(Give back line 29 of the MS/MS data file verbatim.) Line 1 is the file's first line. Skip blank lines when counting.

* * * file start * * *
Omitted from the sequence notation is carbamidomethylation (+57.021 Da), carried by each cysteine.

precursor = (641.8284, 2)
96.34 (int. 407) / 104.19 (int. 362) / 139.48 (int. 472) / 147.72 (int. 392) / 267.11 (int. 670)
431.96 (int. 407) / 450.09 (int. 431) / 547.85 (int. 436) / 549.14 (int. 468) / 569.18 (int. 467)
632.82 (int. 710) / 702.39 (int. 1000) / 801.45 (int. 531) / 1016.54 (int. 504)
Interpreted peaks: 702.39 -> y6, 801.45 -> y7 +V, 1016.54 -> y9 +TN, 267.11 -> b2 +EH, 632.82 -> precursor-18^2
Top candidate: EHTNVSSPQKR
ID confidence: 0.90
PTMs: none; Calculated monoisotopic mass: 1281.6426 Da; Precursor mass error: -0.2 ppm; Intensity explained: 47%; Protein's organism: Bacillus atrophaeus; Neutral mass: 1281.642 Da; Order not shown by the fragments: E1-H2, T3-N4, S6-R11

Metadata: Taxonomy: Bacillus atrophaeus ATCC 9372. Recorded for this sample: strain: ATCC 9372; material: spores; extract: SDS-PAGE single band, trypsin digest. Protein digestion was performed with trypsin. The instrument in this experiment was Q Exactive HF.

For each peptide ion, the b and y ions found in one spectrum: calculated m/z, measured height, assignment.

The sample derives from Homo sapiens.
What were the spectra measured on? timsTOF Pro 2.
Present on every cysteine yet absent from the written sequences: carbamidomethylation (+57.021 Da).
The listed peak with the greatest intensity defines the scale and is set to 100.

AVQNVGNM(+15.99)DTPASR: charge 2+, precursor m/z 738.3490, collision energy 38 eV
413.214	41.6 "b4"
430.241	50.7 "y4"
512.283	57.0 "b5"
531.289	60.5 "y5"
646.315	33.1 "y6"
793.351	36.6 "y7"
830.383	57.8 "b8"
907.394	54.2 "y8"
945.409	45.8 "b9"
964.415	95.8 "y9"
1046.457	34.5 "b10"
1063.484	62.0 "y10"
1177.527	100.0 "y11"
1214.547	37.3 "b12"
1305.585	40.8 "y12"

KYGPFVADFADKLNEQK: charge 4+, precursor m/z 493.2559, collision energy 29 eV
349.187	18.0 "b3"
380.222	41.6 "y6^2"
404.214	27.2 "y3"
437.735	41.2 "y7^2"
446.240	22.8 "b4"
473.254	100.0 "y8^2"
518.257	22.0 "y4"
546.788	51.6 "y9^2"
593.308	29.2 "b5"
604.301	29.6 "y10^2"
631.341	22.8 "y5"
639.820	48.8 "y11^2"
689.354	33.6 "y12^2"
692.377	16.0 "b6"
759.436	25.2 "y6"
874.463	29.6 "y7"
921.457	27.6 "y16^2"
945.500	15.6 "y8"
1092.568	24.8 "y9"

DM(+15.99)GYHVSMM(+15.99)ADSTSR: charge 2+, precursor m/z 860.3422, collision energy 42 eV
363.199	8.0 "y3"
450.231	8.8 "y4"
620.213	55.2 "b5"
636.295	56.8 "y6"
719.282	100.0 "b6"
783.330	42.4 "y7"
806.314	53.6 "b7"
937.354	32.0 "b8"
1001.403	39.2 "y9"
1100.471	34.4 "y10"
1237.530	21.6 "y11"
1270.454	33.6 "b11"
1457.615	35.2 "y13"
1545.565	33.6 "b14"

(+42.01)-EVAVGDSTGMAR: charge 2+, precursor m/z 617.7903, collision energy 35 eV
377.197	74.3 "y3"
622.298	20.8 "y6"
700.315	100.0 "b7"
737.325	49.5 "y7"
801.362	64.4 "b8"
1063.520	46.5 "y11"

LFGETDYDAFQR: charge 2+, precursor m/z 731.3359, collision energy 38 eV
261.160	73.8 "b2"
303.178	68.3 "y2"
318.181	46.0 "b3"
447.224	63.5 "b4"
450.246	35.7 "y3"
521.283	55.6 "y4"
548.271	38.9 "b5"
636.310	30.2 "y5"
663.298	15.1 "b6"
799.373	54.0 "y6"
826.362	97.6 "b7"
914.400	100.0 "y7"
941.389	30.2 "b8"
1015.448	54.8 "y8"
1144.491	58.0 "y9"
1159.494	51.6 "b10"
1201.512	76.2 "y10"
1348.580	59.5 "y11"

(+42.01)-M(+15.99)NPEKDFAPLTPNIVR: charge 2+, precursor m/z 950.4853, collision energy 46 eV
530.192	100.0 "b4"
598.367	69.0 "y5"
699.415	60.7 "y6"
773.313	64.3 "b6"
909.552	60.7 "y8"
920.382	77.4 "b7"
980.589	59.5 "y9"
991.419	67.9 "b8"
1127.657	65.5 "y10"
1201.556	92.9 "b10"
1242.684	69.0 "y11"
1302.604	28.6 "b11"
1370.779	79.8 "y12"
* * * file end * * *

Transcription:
1177.527	100.0 "y11"